Friendship quilts were made by friends of a bride, for someone in distress, for someone who was moving away or for a local dignitary. In a friendship quilt, each participant made a single block, often appliquéd and including the maker’s initials or name. The blocks would be joined and the top quilted over one or two days during a larger social gathering.
The Loyalists, who came to Canada around the end of the 18th century, brought many quilts and a strong tradition of quilting with them. One of the oldest surviving quilts in Canada was made in 1775. It is an all-white linen quilt, likely a marriage quilt, from a family that immigrated to Canada from New England. This quilt is now in a museum in Saint John, New Brunswick.
All through the 19th and into the early 20th century quilts were made for warmth as well as beauty. They were often covered with a counterpane or bedspread to protect them and reduce the need for cleaning.
By the middle of the 19th century Canada had established flourishing manufacturing industries, which included textiles. Cotton yarn and fabric became available in Canadian stores by about 1820. Both were imported from the United States and Europe, but prices had decreased enough that they were accessible to almost every Canadian family. New chemical dyes were developed, creating new colours in textiles like apple green, bright purple and bright pink. Women started making clothing out of cotton and cotton scraps found their way into their quilts. Over time cotton replaced linen in Canadian quilts. Wool, valued for its warmth, was used for much longer. Despite the availability of store-bought cloth, homespun cloth can be found in Canadian quilts well into the last quarter of the 19th century.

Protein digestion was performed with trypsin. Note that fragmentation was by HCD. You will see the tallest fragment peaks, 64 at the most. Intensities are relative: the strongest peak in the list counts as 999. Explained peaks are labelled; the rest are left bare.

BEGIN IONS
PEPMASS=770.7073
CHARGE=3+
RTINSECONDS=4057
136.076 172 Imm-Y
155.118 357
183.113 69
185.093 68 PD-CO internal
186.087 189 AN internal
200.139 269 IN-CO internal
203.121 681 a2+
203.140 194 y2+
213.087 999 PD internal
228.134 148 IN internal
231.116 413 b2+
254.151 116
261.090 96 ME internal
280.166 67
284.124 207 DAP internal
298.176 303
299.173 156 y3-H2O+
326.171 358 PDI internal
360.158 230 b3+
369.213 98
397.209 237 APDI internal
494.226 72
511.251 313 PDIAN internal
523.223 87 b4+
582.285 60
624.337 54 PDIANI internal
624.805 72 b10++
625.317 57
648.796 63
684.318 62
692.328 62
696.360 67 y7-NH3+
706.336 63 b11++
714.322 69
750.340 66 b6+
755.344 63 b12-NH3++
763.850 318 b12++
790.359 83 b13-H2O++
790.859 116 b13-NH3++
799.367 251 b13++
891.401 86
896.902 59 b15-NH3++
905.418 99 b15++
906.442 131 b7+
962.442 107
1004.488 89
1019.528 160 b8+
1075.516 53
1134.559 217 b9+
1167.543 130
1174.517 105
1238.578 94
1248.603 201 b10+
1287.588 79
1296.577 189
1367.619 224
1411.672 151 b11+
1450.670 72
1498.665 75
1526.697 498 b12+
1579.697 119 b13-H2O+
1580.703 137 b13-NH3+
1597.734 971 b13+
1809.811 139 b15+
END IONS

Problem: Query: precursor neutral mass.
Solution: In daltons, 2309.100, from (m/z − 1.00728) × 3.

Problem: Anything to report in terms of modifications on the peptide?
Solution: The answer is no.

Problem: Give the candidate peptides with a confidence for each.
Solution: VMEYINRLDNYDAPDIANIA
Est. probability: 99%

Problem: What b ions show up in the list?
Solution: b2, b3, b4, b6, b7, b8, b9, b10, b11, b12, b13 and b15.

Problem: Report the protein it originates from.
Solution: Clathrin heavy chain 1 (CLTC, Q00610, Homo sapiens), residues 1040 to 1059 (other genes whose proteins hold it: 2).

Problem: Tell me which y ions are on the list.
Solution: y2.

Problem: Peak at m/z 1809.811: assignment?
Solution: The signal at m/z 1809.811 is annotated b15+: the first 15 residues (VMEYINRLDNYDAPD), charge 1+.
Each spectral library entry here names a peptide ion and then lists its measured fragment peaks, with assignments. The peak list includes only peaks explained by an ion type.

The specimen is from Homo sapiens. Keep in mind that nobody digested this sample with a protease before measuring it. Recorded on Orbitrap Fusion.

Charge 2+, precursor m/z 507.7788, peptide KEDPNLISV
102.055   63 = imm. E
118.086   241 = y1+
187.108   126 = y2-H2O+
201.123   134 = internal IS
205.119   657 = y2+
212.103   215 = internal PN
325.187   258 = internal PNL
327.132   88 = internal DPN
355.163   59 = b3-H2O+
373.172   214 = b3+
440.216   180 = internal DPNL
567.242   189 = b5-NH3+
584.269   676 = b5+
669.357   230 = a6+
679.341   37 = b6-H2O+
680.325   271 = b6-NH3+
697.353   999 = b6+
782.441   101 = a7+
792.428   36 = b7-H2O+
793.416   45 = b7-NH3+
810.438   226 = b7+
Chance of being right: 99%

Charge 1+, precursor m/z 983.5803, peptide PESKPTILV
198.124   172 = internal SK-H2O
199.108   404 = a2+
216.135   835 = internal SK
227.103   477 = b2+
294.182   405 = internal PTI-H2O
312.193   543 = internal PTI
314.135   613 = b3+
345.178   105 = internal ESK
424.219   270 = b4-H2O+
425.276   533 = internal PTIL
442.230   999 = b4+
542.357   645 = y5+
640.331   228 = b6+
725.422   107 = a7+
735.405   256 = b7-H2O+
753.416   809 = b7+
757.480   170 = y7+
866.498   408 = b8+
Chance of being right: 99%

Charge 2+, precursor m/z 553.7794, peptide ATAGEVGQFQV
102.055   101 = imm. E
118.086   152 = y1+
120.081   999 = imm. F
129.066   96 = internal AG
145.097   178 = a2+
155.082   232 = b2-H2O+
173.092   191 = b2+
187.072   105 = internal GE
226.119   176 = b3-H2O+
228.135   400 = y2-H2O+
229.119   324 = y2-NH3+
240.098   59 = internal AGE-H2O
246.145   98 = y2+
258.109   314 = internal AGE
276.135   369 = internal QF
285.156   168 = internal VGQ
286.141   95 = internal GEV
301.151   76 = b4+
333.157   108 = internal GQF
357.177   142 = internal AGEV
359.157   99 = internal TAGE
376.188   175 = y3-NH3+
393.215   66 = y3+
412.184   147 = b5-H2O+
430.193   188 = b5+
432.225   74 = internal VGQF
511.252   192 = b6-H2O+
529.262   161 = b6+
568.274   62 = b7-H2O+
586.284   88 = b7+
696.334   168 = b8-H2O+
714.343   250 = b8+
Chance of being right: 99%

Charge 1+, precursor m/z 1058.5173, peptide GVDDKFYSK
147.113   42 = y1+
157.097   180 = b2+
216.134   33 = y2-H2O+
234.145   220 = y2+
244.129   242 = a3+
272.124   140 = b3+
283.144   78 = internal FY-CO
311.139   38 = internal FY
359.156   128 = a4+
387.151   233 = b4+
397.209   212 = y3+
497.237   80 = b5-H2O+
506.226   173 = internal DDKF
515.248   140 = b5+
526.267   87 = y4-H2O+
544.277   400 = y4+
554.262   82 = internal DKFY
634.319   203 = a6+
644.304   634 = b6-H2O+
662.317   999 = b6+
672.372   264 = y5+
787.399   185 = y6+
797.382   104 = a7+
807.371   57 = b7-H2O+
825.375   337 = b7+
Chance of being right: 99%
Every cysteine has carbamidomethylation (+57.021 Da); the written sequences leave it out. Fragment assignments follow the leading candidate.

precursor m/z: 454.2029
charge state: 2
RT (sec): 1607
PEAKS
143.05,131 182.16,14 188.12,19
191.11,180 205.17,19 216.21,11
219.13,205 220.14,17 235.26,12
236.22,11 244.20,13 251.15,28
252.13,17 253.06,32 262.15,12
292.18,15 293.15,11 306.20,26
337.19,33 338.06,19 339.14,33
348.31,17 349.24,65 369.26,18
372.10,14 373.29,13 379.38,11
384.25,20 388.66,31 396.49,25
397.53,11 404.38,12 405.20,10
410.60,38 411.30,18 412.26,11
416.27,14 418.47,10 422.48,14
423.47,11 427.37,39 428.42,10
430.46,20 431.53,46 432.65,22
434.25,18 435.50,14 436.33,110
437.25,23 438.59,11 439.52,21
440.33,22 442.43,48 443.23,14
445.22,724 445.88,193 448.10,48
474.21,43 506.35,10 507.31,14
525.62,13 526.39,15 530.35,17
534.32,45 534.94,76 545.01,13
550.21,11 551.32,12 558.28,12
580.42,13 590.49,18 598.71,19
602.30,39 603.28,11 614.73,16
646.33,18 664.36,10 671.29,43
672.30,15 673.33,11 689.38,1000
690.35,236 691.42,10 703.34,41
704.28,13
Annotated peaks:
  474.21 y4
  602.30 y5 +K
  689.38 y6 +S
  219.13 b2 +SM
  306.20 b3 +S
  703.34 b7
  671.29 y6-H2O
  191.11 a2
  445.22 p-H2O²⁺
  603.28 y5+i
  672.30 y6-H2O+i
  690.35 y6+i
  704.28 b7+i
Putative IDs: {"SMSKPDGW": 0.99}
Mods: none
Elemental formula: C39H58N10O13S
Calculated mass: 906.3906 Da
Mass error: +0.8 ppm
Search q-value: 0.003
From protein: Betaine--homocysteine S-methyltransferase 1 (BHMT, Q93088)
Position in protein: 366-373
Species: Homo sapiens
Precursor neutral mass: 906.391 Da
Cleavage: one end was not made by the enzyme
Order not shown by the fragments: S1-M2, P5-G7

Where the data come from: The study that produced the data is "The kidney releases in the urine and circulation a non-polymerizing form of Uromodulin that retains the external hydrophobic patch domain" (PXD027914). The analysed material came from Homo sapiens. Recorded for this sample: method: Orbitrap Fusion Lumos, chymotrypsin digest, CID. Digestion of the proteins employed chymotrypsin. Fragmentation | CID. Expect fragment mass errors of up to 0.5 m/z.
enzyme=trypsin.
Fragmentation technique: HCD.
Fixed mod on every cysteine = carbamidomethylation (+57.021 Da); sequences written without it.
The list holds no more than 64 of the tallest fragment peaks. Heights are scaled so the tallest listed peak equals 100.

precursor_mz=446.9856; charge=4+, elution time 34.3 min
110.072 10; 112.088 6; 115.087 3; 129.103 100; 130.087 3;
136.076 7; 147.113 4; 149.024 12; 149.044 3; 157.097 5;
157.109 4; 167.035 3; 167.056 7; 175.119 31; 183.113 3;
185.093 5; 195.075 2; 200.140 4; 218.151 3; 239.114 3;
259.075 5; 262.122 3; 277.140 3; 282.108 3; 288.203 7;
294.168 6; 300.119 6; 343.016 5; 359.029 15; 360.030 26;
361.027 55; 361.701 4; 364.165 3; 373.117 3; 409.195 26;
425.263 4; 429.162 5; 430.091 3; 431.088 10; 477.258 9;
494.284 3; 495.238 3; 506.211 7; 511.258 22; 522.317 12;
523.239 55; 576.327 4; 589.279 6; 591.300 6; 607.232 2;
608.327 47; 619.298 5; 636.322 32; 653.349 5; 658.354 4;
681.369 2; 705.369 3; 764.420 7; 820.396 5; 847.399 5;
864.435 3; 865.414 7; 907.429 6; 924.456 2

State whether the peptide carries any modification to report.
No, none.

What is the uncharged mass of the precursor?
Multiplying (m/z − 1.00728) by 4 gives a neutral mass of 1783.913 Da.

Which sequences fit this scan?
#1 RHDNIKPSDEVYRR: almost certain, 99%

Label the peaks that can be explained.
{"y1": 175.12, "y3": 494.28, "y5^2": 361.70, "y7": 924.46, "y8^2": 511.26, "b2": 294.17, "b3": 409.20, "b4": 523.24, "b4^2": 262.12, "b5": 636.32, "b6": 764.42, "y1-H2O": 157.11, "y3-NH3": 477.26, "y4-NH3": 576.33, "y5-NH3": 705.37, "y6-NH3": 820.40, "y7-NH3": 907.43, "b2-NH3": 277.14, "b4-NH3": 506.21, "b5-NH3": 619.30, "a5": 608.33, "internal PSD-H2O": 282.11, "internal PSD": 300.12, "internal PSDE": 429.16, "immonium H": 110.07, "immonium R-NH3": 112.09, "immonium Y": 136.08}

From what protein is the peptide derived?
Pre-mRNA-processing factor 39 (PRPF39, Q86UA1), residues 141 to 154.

By this time, Canadians could also purchase finished quilts imported from Britain and the United States. These quilts were mostly wholecloth and quilted by machine. However, thrift remained a national virtue and most sewing rooms still had a patch bag into which scraps were thrown, to be assembled into a future quilt. The lessening of the extreme scarcity and increased availability did mean that more quilts were being made for decoration, rather than solely for warmth.